I had forgotten Pacminex. That must have been some nasty operation – to not get a proposal like that through in the 70s.

Oh, and you’re a three post nutbag 🙂

Gungahlin Al Gungahlin Al 12:29 pm 30 Jul 09

No CK. An EIS (or EIA in other places) is about assessing the environmental impact of a proposal, and then whether those impacts are acceptable, can be mitigated, can be avoided, or only avoiding part of or the whole proposal can ensure acceptable environmental outcomes.

The problem is that in many places the EIS is contracted and funded by the proponent, meaning there is a nexus that often ensures that mitigating measures can usually be found. As a Councillor I moved to establish a pre-approved panel of providers of EIS services, and for the Council to allocate contracts to the panel, with the costs indirectly passed on to the proponent. This broke the nexus between developer and consultant, thereby ensuring objective assessments.

A prime example of why this was needed was a major proposal for a subdivision that would bisect a National Estate register wallum heathland, known as habitat for the endangered grass parrot. Strangely, the EIS consultant found no evidence of grass parrots on the site. Right down the back of the second 6-inch thick EIS volume, under methodology, I found that their survey method was to spotlight from a moving 4WD at night. Big bloody surprise they didn’t find anything! As a result of this, Council agreed to a new EIS methodology policy that a staff ecologist and I developed, and the Qld government then went on to adopt this policy as a “model code” for other Qld councils to adopt as a local law.

But as I said before, this ws in a state were EISs are required for almost every major development. The idea that the ACT Government could rule only parts of Molonglo as worthy of an EIS is baffling. But because ACT people put up with this sort of thing, and (strangely for an ‘enlightened’ educated population) seem to have little concern about conservation issues, the government knows they will be able to get away with it.

It takes a focussed and sustained campaign the likes of the Hume power station campaign to get a shift out of this Government, and it shouldn’t have to be that way. It seems little was learnt at the last election, and we are moving rapidly back towards not listening.

RayP RayP 12:19 pm 30 Jul 09

Clownkiller,

Google “Pacminex Alumina Refinery” and read:

“The EPA at once made its mark by reporting decisively against a proposal to locate the Pacminex alumina refinery in the Upper Swan valley”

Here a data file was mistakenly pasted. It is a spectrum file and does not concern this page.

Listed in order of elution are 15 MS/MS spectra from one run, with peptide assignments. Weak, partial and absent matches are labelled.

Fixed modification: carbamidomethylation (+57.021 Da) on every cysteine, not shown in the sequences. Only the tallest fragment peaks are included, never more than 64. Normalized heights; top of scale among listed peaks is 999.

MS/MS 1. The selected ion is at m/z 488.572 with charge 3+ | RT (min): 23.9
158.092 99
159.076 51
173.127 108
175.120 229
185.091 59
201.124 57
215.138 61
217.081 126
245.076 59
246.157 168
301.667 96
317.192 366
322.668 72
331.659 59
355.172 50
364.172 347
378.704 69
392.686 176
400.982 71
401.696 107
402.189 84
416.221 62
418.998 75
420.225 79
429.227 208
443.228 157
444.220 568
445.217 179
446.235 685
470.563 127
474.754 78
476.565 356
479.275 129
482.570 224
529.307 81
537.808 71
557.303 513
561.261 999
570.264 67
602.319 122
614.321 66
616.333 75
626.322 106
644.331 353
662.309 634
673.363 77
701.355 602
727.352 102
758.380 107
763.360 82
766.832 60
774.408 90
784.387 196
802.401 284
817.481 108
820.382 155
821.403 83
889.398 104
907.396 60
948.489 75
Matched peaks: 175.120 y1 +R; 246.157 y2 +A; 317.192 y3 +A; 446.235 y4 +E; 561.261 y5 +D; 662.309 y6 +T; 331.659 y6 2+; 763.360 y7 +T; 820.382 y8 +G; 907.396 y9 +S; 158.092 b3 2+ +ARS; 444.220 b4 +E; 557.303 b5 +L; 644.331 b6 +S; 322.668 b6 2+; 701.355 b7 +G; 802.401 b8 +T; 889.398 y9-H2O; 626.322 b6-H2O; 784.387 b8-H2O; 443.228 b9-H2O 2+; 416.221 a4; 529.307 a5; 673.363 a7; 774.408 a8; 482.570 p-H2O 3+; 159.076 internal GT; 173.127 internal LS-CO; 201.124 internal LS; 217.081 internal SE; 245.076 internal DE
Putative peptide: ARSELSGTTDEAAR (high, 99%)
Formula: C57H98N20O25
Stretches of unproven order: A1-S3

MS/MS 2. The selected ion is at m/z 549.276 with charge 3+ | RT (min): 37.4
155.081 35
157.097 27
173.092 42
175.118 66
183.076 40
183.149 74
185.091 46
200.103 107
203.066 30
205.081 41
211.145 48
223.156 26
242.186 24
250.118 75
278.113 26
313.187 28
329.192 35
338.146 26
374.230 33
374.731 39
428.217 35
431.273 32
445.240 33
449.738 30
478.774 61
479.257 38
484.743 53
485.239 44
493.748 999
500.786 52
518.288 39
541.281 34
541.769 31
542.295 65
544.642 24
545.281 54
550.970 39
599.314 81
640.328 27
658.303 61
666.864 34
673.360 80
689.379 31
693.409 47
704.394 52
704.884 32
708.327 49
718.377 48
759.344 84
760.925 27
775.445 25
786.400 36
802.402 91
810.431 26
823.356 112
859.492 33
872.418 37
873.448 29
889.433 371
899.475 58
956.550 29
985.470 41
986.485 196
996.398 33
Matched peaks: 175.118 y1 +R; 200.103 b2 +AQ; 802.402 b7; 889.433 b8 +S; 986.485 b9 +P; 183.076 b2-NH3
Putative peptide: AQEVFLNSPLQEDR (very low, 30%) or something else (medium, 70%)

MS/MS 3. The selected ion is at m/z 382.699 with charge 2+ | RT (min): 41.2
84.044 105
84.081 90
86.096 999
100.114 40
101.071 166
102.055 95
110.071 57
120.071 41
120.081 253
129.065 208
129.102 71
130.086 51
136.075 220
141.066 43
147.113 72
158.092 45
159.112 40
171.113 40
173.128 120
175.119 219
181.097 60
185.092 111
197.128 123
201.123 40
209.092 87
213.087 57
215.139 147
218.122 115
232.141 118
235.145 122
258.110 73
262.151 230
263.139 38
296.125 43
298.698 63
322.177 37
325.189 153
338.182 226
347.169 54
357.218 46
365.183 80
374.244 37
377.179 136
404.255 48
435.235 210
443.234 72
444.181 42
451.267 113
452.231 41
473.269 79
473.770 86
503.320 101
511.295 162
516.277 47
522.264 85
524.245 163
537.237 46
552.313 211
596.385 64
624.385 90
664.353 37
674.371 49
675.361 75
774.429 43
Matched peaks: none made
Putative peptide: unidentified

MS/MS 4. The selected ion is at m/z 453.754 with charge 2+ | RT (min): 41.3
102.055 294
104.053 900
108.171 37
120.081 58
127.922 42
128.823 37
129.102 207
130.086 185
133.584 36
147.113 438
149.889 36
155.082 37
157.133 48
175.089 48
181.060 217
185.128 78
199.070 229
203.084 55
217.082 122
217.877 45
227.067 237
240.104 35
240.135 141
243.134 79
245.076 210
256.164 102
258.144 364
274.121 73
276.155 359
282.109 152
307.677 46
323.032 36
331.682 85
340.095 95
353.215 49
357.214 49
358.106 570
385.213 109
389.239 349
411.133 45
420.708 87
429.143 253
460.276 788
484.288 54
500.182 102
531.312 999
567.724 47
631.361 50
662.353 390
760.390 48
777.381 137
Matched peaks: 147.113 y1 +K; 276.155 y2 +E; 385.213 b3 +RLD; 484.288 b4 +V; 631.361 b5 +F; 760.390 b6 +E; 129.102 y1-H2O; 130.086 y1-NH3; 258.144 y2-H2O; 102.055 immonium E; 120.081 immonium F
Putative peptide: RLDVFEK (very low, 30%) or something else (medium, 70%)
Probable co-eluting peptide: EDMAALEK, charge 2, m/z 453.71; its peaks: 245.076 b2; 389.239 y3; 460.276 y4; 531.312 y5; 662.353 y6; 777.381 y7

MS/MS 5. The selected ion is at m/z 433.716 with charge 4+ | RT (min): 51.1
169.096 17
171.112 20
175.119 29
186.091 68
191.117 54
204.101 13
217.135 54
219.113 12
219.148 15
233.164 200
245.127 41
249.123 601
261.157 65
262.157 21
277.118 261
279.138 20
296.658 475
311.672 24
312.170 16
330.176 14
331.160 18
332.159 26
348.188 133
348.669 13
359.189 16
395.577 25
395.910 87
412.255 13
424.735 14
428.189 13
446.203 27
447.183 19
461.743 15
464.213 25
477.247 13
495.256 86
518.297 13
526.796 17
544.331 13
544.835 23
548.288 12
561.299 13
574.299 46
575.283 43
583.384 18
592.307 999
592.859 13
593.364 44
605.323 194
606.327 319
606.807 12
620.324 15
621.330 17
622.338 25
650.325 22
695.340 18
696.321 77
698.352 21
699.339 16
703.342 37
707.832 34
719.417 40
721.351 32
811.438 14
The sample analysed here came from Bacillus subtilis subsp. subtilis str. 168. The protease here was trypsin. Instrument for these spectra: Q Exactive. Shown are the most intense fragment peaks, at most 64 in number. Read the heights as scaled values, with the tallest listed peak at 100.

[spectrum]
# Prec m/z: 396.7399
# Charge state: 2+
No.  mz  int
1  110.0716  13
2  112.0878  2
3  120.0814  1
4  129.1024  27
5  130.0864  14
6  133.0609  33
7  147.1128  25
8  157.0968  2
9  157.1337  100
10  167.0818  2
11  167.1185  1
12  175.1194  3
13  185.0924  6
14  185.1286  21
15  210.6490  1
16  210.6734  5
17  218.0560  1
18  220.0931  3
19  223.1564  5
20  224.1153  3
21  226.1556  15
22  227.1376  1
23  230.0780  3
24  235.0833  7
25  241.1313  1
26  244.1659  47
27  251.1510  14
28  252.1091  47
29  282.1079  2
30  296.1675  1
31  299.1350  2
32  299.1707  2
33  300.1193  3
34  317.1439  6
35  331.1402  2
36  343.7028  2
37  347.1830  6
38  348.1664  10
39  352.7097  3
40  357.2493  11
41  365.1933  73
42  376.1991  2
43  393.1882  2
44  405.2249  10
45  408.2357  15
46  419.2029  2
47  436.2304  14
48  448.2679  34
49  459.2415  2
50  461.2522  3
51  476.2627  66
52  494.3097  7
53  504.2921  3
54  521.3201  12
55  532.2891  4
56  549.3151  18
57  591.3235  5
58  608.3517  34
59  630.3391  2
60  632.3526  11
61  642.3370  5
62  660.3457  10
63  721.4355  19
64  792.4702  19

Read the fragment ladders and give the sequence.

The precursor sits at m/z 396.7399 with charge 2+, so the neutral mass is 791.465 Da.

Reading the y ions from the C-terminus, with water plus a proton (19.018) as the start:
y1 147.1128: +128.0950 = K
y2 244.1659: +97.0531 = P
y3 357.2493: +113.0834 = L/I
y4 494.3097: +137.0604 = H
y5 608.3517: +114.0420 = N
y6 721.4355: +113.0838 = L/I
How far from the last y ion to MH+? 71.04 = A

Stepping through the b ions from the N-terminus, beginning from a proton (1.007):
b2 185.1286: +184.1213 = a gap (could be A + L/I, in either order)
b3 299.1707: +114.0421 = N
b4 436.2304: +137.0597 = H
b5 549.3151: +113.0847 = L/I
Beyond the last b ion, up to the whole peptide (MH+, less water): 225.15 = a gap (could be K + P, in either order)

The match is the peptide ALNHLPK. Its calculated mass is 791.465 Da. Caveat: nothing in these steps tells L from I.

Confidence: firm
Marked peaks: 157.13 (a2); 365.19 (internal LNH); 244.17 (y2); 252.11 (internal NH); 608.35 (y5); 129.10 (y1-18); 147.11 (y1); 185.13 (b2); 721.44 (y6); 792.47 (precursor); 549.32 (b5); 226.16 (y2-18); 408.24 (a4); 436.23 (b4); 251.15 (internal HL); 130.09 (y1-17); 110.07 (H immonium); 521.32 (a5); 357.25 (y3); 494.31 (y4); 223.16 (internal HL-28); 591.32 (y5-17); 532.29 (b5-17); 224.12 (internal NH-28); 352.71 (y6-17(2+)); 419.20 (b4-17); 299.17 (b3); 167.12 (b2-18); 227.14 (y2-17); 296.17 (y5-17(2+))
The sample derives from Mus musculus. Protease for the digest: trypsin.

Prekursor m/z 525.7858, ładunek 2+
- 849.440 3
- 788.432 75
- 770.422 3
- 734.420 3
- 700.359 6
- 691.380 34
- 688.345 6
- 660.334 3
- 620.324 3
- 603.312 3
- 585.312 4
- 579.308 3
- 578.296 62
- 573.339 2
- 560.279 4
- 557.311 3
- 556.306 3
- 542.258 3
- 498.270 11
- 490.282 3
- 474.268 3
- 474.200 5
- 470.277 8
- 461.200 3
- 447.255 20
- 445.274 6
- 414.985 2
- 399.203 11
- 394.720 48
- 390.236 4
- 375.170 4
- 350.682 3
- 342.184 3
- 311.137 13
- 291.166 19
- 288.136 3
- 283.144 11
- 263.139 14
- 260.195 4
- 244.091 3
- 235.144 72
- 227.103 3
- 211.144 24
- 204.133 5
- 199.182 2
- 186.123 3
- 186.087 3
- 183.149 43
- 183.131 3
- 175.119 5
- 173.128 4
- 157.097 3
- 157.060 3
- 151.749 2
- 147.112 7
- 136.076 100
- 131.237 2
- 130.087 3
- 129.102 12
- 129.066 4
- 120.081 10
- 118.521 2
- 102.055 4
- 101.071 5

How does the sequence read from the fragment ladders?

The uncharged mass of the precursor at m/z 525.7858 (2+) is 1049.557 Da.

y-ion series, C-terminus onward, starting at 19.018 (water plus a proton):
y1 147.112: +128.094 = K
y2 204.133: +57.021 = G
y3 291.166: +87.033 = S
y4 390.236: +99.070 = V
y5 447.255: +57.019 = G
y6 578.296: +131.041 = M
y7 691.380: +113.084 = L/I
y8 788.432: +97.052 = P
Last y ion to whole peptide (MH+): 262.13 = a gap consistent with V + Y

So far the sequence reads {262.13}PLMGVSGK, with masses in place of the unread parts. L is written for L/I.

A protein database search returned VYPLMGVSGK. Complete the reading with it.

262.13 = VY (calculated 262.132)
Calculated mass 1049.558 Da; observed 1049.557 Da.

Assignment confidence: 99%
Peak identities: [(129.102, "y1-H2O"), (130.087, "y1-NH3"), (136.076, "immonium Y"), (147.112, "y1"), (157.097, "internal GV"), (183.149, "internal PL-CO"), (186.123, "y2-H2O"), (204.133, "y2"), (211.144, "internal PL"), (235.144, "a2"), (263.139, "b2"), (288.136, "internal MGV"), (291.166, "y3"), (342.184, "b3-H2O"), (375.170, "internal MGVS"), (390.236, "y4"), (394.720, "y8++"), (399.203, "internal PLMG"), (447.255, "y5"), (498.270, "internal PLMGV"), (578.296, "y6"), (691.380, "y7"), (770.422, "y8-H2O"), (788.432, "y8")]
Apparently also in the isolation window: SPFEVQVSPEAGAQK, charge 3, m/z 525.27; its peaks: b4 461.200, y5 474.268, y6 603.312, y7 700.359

RayP RayP 12:08 pm 30 Jul 09

And again, sorry, it was not Wagerup.

The refinery that was rejected in the 1970s was never built.

RayP RayP 12:06 pm 30 Jul 09

The point was for EIS’s to provide information and recommendations for decisions on whether projects proceeded and what conditions.

The point being to ensure that environmental impacts were identified so that they were not ignored in the decisions made.

And in sensible places, this is done in a public process with public EIS reports and public recommendations so that the public is alerted to environmental impacts and is aware of the decisions made on those environmental impacts.

It is true that the EIS doesn’t itself make the decision. The decisions are ultimately made by people.

But the EIS process is intended to be a key part of the decision making process.

Clown Killer Clown Killer 12:04 pm 30 Jul 09

As I recall, one of the first things a newly established EPA did in WA was reject an Alumina Refinery on the basis of an AIS.

That’s not Alcoa’s Wagerup refinery that’s been up and running for years now?

Clown Killer Clown Killer 11:55 am 30 Jul 09

You’re still missing the point Ray. The EIS isn’t about whether the project gets approved or rejected. If Rudd told Garrett to reject an EIS then it would have been for political purposes rather than anything in the EIS. The government might try to spin it that way, arguing that their hands were tied etc.

RayP RayP 11:51 am 30 Jul 09

Sorry, I missed that Clown Killer thought he was talking about Australia.

As I recall, one of the first things a newly established EPA did in WA was reject an Alumina Refinery on the basis of an AIS.

And, I think Garrett has recently rejected a project on the basis of an EIS.

RayP RayP 11:47 am 30 Jul 09

Well Clown Killer,

I do think that other regimes at times provide a better guide to reasonable practice and general principles that the ACT.

The history and development of EIS’s has also largely occurred outside the very small ACT regime.

One of the pursposes of EISs is to alert people to issues which may lead to high mitigation costs and concerns from community groups.

Those purposes can be avoided if the process is conducted in house in the ACT bureacracy.

Clown Killer Clown Killer 11:34 am 30 Jul 09

You must be thinking of a jurisdiction outside of Australia RayP.

If projects don’t get up it’s not because of the EIS – likely reasons might be that the proponent isn’t prepared to wear the cost of mitigation or that the regulatory bodies can’t handle the political heat thrown up by self-interest groups. The EIS itself is not about deciding whether or not the proposal should proceed.

RayP RayP 11:14 am 30 Jul 09

Actually, historically, EIS’s were supposed to be about assessing whether projects should proceed.

It just that because projects are generally approved with conditions this gives people the opportunity to slide into the suggestion that they are not about assessing whether a project should proceed.

Even now, from time to time, projects are rejected on the basis of the EIS.